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Days Of 36

Days Of 36

By Ben Nicholson • February 12th, 2012
Static Mass Rating: 2/5
Artificial Eye

Release date: November 21st, 2011
Running time: 105 minutes
Certificae (UK): 15

Year of production: 1972
Country of origin: Greece
Original language: Greek with English subtitles

Director: Theodorus Angelopoulos
Writers: Theodorus Angelopoulos, Stratis Karras, Petros Markaris, Thanassis Valtinos

Cast: Vangelis Kazan, Kostas Pavlou and Thanos Grammenos

On 24 of January 2012, just a few weeks prior to this review going live, highly regarded Greek filmmaker Theodorus Angelopoulos was killed in a road accident whilst making his latest film at the age of 76.

The Other Sea was the third chapter of his unofficial trilogy which began in 2004 – we can only hope that enough of the film was shot and that it can be edited and posthumously released, completing the trilogy. The only film of Angelopoulos’ I had seen prior to his death was the first in this latest sequence, Trilogy: Weeping Meadow (2004), a sweeping and sombre piece lacking in the performances but making up for it with some truly beautiful cinematography that has stayed with me to this day.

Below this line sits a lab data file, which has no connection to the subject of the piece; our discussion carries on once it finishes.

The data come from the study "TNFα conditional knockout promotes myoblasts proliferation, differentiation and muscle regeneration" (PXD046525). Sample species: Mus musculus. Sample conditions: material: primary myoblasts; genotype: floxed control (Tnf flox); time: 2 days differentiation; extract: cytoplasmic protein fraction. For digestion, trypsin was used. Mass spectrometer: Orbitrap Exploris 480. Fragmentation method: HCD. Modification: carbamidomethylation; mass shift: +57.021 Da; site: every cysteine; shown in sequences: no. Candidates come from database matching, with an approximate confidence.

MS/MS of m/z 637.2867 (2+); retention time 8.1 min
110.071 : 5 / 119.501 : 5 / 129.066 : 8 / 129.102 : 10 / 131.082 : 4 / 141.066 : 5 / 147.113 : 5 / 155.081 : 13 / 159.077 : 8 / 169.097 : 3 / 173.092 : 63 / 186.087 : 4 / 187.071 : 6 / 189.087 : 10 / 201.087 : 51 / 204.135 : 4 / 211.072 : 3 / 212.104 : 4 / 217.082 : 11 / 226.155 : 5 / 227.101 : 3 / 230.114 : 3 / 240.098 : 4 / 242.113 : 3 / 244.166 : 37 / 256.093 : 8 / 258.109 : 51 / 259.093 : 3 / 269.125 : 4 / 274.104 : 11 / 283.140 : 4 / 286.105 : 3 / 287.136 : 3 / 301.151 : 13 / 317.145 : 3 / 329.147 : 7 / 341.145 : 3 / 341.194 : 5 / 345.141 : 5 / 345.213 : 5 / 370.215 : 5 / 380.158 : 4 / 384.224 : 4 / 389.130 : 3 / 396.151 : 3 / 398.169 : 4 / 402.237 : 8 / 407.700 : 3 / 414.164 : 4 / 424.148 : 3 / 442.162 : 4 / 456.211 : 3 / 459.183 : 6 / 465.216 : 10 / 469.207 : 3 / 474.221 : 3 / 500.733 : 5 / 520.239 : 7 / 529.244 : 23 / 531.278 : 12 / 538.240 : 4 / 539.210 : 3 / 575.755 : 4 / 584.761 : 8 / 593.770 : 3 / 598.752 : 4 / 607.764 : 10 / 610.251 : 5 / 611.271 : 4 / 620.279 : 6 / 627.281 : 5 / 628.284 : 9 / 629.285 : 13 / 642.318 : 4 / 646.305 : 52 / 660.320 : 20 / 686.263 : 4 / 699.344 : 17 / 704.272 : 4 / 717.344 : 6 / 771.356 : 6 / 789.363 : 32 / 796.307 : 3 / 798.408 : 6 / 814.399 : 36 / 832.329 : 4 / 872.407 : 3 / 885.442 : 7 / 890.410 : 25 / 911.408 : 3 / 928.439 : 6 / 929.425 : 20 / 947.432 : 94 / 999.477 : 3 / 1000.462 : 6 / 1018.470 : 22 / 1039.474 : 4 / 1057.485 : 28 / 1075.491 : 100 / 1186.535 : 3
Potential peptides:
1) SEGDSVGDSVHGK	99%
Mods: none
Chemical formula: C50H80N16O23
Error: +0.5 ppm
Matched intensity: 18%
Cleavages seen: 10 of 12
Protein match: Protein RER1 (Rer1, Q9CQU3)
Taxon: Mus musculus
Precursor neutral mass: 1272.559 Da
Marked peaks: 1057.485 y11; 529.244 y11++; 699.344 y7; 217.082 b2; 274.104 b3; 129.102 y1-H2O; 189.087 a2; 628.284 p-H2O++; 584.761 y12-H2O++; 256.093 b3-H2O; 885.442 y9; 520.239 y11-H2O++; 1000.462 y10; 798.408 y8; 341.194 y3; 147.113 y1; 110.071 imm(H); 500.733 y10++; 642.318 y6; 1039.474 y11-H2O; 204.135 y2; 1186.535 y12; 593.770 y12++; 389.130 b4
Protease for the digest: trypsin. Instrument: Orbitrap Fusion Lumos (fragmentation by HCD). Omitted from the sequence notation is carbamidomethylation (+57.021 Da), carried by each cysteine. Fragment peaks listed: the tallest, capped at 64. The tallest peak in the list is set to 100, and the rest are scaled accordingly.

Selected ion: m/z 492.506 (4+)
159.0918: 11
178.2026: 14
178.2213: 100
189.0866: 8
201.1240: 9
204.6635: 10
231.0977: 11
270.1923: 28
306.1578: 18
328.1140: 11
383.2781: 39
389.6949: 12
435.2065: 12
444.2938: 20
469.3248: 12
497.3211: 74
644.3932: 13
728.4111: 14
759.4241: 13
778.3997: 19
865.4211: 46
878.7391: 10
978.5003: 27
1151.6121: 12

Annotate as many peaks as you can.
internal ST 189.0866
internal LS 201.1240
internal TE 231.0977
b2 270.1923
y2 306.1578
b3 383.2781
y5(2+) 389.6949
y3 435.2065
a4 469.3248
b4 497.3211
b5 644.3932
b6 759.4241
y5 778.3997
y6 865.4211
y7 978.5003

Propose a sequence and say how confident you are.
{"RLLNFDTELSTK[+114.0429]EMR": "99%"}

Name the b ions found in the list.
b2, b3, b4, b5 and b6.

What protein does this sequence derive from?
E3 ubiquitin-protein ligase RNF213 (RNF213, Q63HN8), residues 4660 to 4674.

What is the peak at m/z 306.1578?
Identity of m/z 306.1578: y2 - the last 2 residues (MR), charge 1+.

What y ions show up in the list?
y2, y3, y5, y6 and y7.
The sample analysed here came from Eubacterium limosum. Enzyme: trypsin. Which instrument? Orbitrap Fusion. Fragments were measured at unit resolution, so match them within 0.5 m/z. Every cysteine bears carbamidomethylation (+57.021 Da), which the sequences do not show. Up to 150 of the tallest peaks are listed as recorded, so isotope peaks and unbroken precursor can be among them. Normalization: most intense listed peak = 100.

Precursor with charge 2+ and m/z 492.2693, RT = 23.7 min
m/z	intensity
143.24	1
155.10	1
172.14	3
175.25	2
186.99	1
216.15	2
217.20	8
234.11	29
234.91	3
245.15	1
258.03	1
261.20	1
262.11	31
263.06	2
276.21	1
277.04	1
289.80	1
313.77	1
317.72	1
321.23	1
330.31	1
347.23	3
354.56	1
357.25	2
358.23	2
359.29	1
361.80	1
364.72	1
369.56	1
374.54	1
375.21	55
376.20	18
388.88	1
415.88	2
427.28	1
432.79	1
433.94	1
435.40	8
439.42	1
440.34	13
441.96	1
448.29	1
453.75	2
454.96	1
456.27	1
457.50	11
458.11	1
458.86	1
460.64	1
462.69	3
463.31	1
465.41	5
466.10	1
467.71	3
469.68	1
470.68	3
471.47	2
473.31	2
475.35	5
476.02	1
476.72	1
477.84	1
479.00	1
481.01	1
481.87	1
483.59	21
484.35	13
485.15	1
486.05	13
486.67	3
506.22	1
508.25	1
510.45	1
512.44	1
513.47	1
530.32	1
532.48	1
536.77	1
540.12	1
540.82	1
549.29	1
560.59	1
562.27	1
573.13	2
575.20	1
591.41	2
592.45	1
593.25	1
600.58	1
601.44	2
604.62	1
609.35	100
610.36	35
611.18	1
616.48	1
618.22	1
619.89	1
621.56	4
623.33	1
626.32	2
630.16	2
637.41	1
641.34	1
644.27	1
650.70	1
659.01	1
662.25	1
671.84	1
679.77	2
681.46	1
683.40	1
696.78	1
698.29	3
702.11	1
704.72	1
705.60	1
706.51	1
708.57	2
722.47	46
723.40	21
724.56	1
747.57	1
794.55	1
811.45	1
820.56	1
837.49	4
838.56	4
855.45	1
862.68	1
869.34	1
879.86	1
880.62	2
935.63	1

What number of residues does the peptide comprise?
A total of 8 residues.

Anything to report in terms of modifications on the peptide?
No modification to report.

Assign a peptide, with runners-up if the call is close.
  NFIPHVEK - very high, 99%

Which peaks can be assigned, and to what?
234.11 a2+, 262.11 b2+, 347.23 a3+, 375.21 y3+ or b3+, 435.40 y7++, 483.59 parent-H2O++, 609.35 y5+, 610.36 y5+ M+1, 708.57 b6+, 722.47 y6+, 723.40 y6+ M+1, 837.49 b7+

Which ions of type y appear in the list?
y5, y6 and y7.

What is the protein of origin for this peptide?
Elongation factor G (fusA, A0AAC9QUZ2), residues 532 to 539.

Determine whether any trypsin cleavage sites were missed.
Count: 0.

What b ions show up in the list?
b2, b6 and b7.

There are also many more of his films regarded as masterpieces which I would like to see; The Travelling Players (1975), Ulysses Gaze (1995), and Eternity and a Day (1998) amongst others. Days of 36, Angelopoulos’ second feature film after his 1970 debut, Reconstruction, is an entirely different beast to his later film but has some interesting similarities both detrimentally and that work in its favour.

The film opens with a long wide take, already showing the director’s now trademark style, as a throng of workers rally in the centre of a factory of some sort awaiting a speech from a man we can only assume is a Trade Unionist or politician of some kind. The man is shot dead. We then see our central character of sorts, Sofianos (Kostas Pavlou), arrested for the murder and imprisoned.

Days of 36